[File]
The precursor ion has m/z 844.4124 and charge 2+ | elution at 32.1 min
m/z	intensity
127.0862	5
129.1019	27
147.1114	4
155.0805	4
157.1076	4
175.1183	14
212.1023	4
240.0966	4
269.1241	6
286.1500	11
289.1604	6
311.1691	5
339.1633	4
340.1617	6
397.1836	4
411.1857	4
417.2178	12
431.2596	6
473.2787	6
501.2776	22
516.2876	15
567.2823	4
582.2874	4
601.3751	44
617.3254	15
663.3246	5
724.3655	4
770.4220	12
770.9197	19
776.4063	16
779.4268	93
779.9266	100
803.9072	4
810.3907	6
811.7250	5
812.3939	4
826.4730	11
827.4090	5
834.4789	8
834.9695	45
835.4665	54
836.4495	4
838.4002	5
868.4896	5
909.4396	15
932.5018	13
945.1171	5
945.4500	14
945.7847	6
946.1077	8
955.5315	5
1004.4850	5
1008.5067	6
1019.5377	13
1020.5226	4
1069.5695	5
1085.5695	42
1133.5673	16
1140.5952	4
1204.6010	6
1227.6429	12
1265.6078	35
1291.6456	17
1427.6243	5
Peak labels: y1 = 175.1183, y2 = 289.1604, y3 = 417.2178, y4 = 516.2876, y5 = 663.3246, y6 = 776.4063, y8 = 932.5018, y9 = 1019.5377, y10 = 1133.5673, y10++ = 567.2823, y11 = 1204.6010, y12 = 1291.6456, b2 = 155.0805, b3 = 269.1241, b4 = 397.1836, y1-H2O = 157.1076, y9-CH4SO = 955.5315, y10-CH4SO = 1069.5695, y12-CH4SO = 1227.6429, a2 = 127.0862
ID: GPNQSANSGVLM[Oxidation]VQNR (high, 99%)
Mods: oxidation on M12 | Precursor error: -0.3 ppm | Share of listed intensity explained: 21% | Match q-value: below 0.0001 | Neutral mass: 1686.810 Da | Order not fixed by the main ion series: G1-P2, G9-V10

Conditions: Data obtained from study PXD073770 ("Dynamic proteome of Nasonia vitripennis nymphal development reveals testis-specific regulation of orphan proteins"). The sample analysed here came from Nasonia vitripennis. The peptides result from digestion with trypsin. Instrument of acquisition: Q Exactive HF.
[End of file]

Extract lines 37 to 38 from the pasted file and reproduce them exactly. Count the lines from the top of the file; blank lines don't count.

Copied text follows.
811.7250	5
812.3939	4